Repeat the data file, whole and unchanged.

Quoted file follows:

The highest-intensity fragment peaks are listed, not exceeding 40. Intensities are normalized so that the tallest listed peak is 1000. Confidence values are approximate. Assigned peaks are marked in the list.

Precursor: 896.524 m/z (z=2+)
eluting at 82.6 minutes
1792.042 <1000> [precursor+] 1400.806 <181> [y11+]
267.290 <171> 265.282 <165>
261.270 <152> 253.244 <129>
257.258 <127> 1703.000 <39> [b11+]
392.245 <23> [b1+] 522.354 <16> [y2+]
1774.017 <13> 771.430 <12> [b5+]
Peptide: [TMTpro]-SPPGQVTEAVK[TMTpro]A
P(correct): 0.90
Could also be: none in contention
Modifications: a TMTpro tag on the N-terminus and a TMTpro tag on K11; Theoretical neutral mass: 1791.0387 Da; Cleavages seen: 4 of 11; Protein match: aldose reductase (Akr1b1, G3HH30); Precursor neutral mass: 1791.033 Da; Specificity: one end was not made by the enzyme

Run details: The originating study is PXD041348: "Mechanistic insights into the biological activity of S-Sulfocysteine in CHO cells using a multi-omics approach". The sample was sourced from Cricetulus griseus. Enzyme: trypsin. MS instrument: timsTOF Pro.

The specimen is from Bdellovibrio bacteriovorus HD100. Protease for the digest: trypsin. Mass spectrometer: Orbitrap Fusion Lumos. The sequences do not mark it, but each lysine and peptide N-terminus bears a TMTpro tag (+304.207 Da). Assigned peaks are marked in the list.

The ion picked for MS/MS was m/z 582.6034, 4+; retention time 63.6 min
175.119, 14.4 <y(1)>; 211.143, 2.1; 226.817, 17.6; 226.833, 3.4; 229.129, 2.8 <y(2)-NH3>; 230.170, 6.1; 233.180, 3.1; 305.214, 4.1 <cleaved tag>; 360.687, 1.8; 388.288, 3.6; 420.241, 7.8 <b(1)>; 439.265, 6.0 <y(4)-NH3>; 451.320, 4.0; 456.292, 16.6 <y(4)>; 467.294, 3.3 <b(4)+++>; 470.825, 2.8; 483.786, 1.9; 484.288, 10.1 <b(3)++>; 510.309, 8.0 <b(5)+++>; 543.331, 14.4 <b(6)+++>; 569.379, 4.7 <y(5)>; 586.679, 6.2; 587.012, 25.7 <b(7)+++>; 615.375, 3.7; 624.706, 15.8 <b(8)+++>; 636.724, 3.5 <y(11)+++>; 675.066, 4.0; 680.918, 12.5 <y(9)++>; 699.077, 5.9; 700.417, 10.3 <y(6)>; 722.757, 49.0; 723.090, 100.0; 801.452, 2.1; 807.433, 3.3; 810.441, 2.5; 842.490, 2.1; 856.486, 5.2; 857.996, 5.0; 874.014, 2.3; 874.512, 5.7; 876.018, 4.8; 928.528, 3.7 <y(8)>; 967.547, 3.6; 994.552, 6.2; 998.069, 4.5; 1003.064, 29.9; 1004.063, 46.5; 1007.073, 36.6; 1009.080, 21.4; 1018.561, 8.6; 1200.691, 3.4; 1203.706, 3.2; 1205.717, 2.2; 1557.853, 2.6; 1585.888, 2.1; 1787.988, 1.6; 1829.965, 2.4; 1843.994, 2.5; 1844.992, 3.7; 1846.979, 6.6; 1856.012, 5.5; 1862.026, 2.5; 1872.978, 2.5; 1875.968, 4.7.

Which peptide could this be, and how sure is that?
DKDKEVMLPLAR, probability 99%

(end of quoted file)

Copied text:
The highest-intensity fragment peaks are listed, not exceeding 40. Intensities are normalized so that the tallest listed peak is 1000. Confidence values are approximate. Assigned peaks are marked in the list.

Precursor: 896.524 m/z (z=2+)
eluting at 82.6 minutes
1792.042 <1000> [precursor+] 1400.806 <181> [y11+]
267.290 <171> 265.282 <165>
261.270 <152> 253.244 <129>
257.258 <127> 1703.000 <39> [b11+]
392.245 <23> [b1+] 522.354 <16> [y2+]
1774.017 <13> 771.430 <12> [b5+]
Peptide: [TMTpro]-SPPGQVTEAVK[TMTpro]A
P(correct): 0.90
Could also be: none in contention
Modifications: a TMTpro tag on the N-terminus and a TMTpro tag on K11; Theoretical neutral mass: 1791.0387 Da; Cleavages seen: 4 of 11; Protein match: aldose reductase (Akr1b1, G3HH30); Precursor neutral mass: 1791.033 Da; Specificity: one end was not made by the enzyme

Run details: The originating study is PXD041348: "Mechanistic insights into the biological activity of S-Sulfocysteine in CHO cells using a multi-omics approach". The sample was sourced from Cricetulus griseus. Enzyme: trypsin. MS instrument: timsTOF Pro.

The specimen is from Bdellovibrio bacteriovorus HD100. Protease for the digest: trypsin. Mass spectrometer: Orbitrap Fusion Lumos. The sequences do not mark it, but each lysine and peptide N-terminus bears a TMTpro tag (+304.207 Da). Assigned peaks are marked in the list.

The ion picked for MS/MS was m/z 582.6034, 4+; retention time 63.6 min
175.119, 14.4 <y(1)>; 211.143, 2.1; 226.817, 17.6; 226.833, 3.4; 229.129, 2.8 <y(2)-NH3>; 230.170, 6.1; 233.180, 3.1; 305.214, 4.1 <cleaved tag>; 360.687, 1.8; 388.288, 3.6; 420.241, 7.8 <b(1)>; 439.265, 6.0 <y(4)-NH3>; 451.320, 4.0; 456.292, 16.6 <y(4)>; 467.294, 3.3 <b(4)+++>; 470.825, 2.8; 483.786, 1.9; 484.288, 10.1 <b(3)++>; 510.309, 8.0 <b(5)+++>; 543.331, 14.4 <b(6)+++>; 569.379, 4.7 <y(5)>; 586.679, 6.2; 587.012, 25.7 <b(7)+++>; 615.375, 3.7; 624.706, 15.8 <b(8)+++>; 636.724, 3.5 <y(11)+++>; 675.066, 4.0; 680.918, 12.5 <y(9)++>; 699.077, 5.9; 700.417, 10.3 <y(6)>; 722.757, 49.0; 723.090, 100.0; 801.452, 2.1; 807.433, 3.3; 810.441, 2.5; 842.490, 2.1; 856.486, 5.2; 857.996, 5.0; 874.014, 2.3; 874.512, 5.7; 876.018, 4.8; 928.528, 3.7 <y(8)>; 967.547, 3.6; 994.552, 6.2; 998.069, 4.5; 1003.064, 29.9; 1004.063, 46.5; 1007.073, 36.6; 1009.080, 21.4; 1018.561, 8.6; 1200.691, 3.4; 1203.706, 3.2; 1205.717, 2.2; 1557.853, 2.6; 1585.888, 2.1; 1787.988, 1.6; 1829.965, 2.4; 1843.994, 2.5; 1844.992, 3.7; 1846.979, 6.6; 1856.012, 5.5; 1862.026, 2.5; 1872.978, 2.5; 1875.968, 4.7.

Which peptide could this be, and how sure is that?
DKDKEVMLPLAR, probability 99%